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Saving for a Rainy Day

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Location: Washington, DC


SAVING FOR A RAINY DAY -- (House of Representatives - December 15, 2005)

Mr. SCHIFF. Madam Speaker, I ask unanimous consent to speak out of turn.

The SPEAKER pro tempore. Is there objection to the request of the gentleman from California?

There was no objection.

The SPEAKER pro tempore. Under a previous order of the House, the gentleman from California (Mr. Schiff) is recognized for 5 minutes.

Mr. SCHIFF. Madam Speaker, the poet Longfellow once wrote: ``Thy fate is the common fate of all; into each life some rain must fall.'' How true this is.

We know that calamities will come to our Nation. We know that terrorists are trying to attack us again and that Osama bin Laden wants to strike us with weapons of mass destruction. We know that in years to come hurricanes, earthquakes, tornadoes, and other natural disasters will devastate our shores, our towns, our homes, and most terrible, our very lives.

We must prepare, not only with a strong military and good infrastructure but also with a reserve of funds to cushion the impact to our economy and to meet the needs of the victims. Part of being prepared is doing what many families know as saving for a rainy day.

America has seen both prosperity and depressions, periods of unbridled growth and periods of stubborn stagnation. We have seen strong budget surpluses and huge budget deficits.

While any economy has periodic cycles of expansion and contraction, we know that fiscally irresponsible policies of an administration or a Congress can abbreviate an upturn or prolong a downturn.

Today, a lack of revenue, uncontrolled spending and faulty planning have put our national debt so high that putting our fiscal house in order seems out of reach. I am here to tell you that it is not out of reach. It will take time, but it is possible and it must be done.

The Blue Dog Coalition has put together a comprehensive 12-point plan to make needed reforms to our budget process, and one of these critical reforms is the creation of a rainy-day fund to set aside money for good times to pay for disasters, which we know will eventually come.

Madam Speaker, as you know, unlike the Federal Government, States must balance their budgets each year. In tough times States must raise revenue or cut spending. And generally, they cannot put these decisions off for another year or another generation. But many States have been resourceful. Forty-five of them, including my own home State of California, have created their own rainy-day funds. These funds are still small, too small and the States are in poor fiscal health. But they have begun the process of planning for their own rainy days.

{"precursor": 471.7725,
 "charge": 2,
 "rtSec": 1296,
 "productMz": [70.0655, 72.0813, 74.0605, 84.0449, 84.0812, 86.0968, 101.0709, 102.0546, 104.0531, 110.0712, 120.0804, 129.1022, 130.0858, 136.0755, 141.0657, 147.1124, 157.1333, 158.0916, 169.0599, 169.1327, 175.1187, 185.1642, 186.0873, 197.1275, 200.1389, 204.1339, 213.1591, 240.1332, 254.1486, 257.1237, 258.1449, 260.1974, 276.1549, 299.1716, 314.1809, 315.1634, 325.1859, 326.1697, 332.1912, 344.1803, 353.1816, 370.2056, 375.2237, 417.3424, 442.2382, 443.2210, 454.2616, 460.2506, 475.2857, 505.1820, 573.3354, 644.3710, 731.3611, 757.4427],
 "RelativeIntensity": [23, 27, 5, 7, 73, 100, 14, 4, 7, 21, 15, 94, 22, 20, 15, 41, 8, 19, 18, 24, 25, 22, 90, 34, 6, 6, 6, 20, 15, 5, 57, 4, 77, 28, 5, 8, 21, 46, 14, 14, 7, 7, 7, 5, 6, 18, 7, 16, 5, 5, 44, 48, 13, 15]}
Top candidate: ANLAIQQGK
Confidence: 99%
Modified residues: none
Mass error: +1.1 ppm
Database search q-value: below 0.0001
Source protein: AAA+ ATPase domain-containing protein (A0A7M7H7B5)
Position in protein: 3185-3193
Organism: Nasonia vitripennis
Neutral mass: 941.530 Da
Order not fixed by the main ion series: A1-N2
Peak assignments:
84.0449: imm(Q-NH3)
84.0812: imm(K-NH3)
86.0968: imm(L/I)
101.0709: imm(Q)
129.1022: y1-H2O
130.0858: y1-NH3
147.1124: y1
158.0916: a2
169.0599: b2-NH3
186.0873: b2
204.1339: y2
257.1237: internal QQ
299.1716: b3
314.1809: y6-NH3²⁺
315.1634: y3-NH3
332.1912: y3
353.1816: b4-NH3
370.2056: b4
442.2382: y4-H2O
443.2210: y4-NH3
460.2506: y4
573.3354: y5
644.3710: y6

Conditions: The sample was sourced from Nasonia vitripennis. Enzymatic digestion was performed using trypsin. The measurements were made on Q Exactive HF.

According to the Center on Budget and Policy Priorities, since 2001, States have used around $30 billion from their rainy-day funds and general fund balances to help offset more than $250 billion in deficits.

Even during these weak economic times, States must continue to maintain and grow the viability of their rainy-day funds. In California we understand only too well that an earthquake, wildfire, or other calamity can strike our State without notice; and these funds will be crucial to helping Californians deal with the crisis.

The Federal Government must also be prepared for the Nation's next crisis; but, sadly, we are not. Even today, this Congress struggles with the unprecedented task of rebuilding the gulf coast after the worst natural disaster in our Nation's history.

Because the Federal Government failed to make the proper investment into the levees protecting New Orleans, one of our prized cities now lies in ruins. If we had had the foresight to establish a national rainy-day fund prior to Katrina, immediate fiscal decisions of this Congress could have been so much less painful, the cuts so much less devastating, and we would not have to go so far deeper into debt to come to the aid of our fellow citizens.

Imagine also that if Congress properly invested each year into the rainy-day fund, the interest from this fund could be used to make needed infrastructure improvements, the same type of improvements that could have saved the city of New Orleans from such devastating flooding.

Congress has so far provided more than $62 billion in emergency funds to respond to Hurricane Katrina, but we know that so much more will be needed. So much more was spent after September 11 and still our Nation's needs are not met.

Let us do what we encourage all of our children to do and save for the future. I encourage this Congress to take a strong look at the Blue Dogs' 12-point plan and establish a rainy-day fund.

http://thomas.loc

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